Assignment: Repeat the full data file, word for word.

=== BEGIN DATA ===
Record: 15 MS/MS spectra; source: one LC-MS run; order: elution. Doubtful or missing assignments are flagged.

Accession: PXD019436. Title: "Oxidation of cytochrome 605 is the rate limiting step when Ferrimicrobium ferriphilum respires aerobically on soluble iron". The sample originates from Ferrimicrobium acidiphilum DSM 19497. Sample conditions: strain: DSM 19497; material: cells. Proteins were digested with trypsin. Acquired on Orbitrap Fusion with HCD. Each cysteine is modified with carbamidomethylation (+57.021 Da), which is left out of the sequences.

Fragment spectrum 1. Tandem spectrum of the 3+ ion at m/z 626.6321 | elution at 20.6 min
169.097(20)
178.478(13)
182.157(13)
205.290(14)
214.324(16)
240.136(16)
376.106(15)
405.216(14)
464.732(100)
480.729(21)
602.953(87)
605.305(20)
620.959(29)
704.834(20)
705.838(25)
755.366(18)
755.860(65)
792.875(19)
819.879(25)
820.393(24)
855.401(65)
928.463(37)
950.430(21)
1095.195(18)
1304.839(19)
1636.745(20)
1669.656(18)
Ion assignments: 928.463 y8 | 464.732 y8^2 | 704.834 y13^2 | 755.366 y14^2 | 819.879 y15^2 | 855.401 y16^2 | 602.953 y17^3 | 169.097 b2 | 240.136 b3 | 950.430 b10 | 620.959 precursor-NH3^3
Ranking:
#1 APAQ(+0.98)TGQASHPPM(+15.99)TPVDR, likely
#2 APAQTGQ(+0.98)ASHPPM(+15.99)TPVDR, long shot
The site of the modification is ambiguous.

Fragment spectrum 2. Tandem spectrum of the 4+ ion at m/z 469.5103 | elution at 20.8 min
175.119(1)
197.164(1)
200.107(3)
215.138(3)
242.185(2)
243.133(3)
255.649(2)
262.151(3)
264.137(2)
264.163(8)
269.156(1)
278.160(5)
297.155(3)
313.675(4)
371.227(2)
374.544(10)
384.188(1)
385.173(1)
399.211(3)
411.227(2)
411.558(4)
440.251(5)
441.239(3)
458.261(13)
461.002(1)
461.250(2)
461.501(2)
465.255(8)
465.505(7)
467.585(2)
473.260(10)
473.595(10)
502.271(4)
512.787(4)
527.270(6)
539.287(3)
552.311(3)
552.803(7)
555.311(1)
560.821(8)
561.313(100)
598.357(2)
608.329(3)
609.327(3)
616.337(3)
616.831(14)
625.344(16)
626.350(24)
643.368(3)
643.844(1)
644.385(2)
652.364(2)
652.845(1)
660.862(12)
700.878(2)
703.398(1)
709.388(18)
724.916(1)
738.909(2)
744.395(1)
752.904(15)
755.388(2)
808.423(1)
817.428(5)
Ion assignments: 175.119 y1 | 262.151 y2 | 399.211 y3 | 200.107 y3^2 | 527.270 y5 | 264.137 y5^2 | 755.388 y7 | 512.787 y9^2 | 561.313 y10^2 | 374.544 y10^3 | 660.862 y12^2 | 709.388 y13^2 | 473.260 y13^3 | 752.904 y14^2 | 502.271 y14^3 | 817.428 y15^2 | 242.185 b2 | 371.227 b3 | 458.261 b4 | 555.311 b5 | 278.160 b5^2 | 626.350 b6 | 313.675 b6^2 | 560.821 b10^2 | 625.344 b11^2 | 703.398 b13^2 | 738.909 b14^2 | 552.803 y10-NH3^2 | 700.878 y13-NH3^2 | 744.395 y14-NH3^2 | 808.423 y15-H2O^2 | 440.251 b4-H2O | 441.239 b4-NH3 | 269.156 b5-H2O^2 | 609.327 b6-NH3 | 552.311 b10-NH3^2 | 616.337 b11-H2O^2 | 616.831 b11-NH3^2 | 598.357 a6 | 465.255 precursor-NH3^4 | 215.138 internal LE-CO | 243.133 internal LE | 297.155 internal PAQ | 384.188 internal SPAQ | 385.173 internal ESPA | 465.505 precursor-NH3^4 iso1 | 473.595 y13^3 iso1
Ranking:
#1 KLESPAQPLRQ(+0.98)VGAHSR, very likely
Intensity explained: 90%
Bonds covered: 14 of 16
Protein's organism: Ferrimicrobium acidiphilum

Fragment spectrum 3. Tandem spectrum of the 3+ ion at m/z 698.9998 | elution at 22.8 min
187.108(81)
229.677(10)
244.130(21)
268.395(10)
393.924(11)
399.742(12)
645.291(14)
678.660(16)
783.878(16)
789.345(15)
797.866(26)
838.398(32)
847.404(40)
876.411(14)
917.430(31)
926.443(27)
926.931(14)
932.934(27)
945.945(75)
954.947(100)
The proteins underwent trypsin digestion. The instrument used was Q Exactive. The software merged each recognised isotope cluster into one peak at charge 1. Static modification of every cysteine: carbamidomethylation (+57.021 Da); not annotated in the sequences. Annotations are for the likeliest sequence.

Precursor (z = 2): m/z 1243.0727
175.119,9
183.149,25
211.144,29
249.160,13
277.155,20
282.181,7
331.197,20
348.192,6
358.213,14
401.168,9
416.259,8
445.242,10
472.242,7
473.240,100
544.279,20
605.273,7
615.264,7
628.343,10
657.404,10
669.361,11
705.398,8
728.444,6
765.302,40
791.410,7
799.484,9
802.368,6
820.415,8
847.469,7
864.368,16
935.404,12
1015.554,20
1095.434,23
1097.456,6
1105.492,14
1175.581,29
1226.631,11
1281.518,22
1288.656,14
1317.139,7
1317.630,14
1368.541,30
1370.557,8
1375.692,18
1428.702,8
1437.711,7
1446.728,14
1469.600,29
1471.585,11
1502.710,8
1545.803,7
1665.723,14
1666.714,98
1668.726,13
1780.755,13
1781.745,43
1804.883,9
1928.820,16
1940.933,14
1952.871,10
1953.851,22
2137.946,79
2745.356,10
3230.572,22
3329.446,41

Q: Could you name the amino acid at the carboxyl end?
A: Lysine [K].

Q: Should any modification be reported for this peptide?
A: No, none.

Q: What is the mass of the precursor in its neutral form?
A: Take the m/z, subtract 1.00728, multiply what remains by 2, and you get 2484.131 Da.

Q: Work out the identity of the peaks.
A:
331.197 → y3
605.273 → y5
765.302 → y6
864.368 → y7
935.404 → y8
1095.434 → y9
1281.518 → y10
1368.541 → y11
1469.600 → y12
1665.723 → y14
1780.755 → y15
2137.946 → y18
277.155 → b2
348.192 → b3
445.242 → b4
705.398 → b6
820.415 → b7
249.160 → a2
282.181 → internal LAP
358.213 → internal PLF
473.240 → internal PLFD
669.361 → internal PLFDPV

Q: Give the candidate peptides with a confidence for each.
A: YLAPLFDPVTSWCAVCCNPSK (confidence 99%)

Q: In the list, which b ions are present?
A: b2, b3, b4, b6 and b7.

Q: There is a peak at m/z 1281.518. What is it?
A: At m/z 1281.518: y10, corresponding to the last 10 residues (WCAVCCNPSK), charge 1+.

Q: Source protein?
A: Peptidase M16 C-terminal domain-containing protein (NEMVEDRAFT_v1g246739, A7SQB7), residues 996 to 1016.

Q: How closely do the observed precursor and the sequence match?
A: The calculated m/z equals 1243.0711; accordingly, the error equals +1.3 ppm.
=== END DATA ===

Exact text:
Record: 15 MS/MS spectra; source: one LC-MS run; order: elution. Doubtful or missing assignments are flagged.

Accession: PXD019436. Title: "Oxidation of cytochrome 605 is the rate limiting step when Ferrimicrobium ferriphilum respires aerobically on soluble iron". The sample originates from Ferrimicrobium acidiphilum DSM 19497. Sample conditions: strain: DSM 19497; material: cells. Proteins were digested with trypsin. Acquired on Orbitrap Fusion with HCD. Each cysteine is modified with carbamidomethylation (+57.021 Da), which is left out of the sequences.

Fragment spectrum 1. Tandem spectrum of the 3+ ion at m/z 626.6321 | elution at 20.6 min
169.097(20)
178.478(13)
182.157(13)
205.290(14)
214.324(16)
240.136(16)
376.106(15)
405.216(14)
464.732(100)
480.729(21)
602.953(87)
605.305(20)
620.959(29)
704.834(20)
705.838(25)
755.366(18)
755.860(65)
792.875(19)
819.879(25)
820.393(24)
855.401(65)
928.463(37)
950.430(21)
1095.195(18)
1304.839(19)
1636.745(20)
1669.656(18)
Ion assignments: 928.463 y8 | 464.732 y8^2 | 704.834 y13^2 | 755.366 y14^2 | 819.879 y15^2 | 855.401 y16^2 | 602.953 y17^3 | 169.097 b2 | 240.136 b3 | 950.430 b10 | 620.959 precursor-NH3^3
Ranking:
#1 APAQ(+0.98)TGQASHPPM(+15.99)TPVDR, likely
#2 APAQTGQ(+0.98)ASHPPM(+15.99)TPVDR, long shot
The site of the modification is ambiguous.

Fragment spectrum 2. Tandem spectrum of the 4+ ion at m/z 469.5103 | elution at 20.8 min
175.119(1)
197.164(1)
200.107(3)
215.138(3)
242.185(2)
243.133(3)
255.649(2)
262.151(3)
264.137(2)
264.163(8)
269.156(1)
278.160(5)
297.155(3)
313.675(4)
371.227(2)
374.544(10)
384.188(1)
385.173(1)
399.211(3)
411.227(2)
411.558(4)
440.251(5)
441.239(3)
458.261(13)
461.002(1)
461.250(2)
461.501(2)
465.255(8)
465.505(7)
467.585(2)
473.260(10)
473.595(10)
502.271(4)
512.787(4)
527.270(6)
539.287(3)
552.311(3)
552.803(7)
555.311(1)
560.821(8)
561.313(100)
598.357(2)
608.329(3)
609.327(3)
616.337(3)
616.831(14)
625.344(16)
626.350(24)
643.368(3)
643.844(1)
644.385(2)
652.364(2)
652.845(1)
660.862(12)
700.878(2)
703.398(1)
709.388(18)
724.916(1)
738.909(2)
744.395(1)
752.904(15)
755.388(2)
808.423(1)
817.428(5)
Ion assignments: 175.119 y1 | 262.151 y2 | 399.211 y3 | 200.107 y3^2 | 527.270 y5 | 264.137 y5^2 | 755.388 y7 | 512.787 y9^2 | 561.313 y10^2 | 374.544 y10^3 | 660.862 y12^2 | 709.388 y13^2 | 473.260 y13^3 | 752.904 y14^2 | 502.271 y14^3 | 817.428 y15^2 | 242.185 b2 | 371.227 b3 | 458.261 b4 | 555.311 b5 | 278.160 b5^2 | 626.350 b6 | 313.675 b6^2 | 560.821 b10^2 | 625.344 b11^2 | 703.398 b13^2 | 738.909 b14^2 | 552.803 y10-NH3^2 | 700.878 y13-NH3^2 | 744.395 y14-NH3^2 | 808.423 y15-H2O^2 | 440.251 b4-H2O | 441.239 b4-NH3 | 269.156 b5-H2O^2 | 609.327 b6-NH3 | 552.311 b10-NH3^2 | 616.337 b11-H2O^2 | 616.831 b11-NH3^2 | 598.357 a6 | 465.255 precursor-NH3^4 | 215.138 internal LE-CO | 243.133 internal LE | 297.155 internal PAQ | 384.188 internal SPAQ | 385.173 internal ESPA | 465.505 precursor-NH3^4 iso1 | 473.595 y13^3 iso1
Ranking:
#1 KLESPAQPLRQ(+0.98)VGAHSR, very likely
Intensity explained: 90%
Bonds covered: 14 of 16
Protein's organism: Ferrimicrobium acidiphilum

Fragment spectrum 3. Tandem spectrum of the 3+ ion at m/z 698.9998 | elution at 22.8 min
187.108(81)
229.677(10)
244.130(21)
268.395(10)
393.924(11)
399.742(12)
645.291(14)
678.660(16)
783.878(16)
789.345(15)
797.866(26)
838.398(32)
847.404(40)
876.411(14)
917.430(31)
926.443(27)
926.931(14)
932.934(27)
945.945(75)
954.947(100)
The proteins underwent trypsin digestion. The instrument used was Q Exactive. The software merged each recognised isotope cluster into one peak at charge 1. Static modification of every cysteine: carbamidomethylation (+57.021 Da); not annotated in the sequences. Annotations are for the likeliest sequence.

Precursor (z = 2): m/z 1243.0727
175.119,9
183.149,25
211.144,29
249.160,13
277.155,20
282.181,7
331.197,20
348.192,6
358.213,14
401.168,9
416.259,8
445.242,10
472.242,7
473.240,100
544.279,20
605.273,7
615.264,7
628.343,10
657.404,10
669.361,11
705.398,8
728.444,6
765.302,40
791.410,7
799.484,9
802.368,6
820.415,8
847.469,7
864.368,16
935.404,12
1015.554,20
1095.434,23
1097.456,6
1105.492,14
1175.581,29
1226.631,11
1281.518,22
1288.656,14
1317.139,7
1317.630,14
1368.541,30
1370.557,8
1375.692,18
1428.702,8
1437.711,7
1446.728,14
1469.600,29
1471.585,11
1502.710,8
1545.803,7
1665.723,14
1666.714,98
1668.726,13
1780.755,13
1781.745,43
1804.883,9
1928.820,16
1940.933,14
1952.871,10
1953.851,22
2137.946,79
2745.356,10
3230.572,22
3329.446,41

Q: Could you name the amino acid at the carboxyl end?
A: Lysine [K].

Q: Should any modification be reported for this peptide?
A: No, none.

Q: What is the mass of the precursor in its neutral form?
A: Take the m/z, subtract 1.00728, multiply what remains by 2, and you get 2484.131 Da.

Q: Work out the identity of the peaks.
A:
331.197 → y3
605.273 → y5
765.302 → y6
864.368 → y7
935.404 → y8
1095.434 → y9
1281.518 → y10
1368.541 → y11
1469.600 → y12
1665.723 → y14
1780.755 → y15
2137.946 → y18
277.155 → b2
348.192 → b3
445.242 → b4
705.398 → b6
820.415 → b7
249.160 → a2
282.181 → internal LAP
358.213 → internal PLF
473.240 → internal PLFD
669.361 → internal PLFDPV

Q: Give the candidate peptides with a confidence for each.
A: YLAPLFDPVTSWCAVCCNPSK (confidence 99%)

Q: In the list, which b ions are present?
A: b2, b3, b4, b6 and b7.

Q: There is a peak at m/z 1281.518. What is it?
A: At m/z 1281.518: y10, corresponding to the last 10 residues (WCAVCCNPSK), charge 1+.

Q: Source protein?
A: Peptidase M16 C-terminal domain-containing protein (NEMVEDRAFT_v1g246739, A7SQB7), residues 996 to 1016.

Q: How closely do the observed precursor and the sequence match?
A: The calculated m/z equals 1243.0711; accordingly, the error equals +1.3 ppm.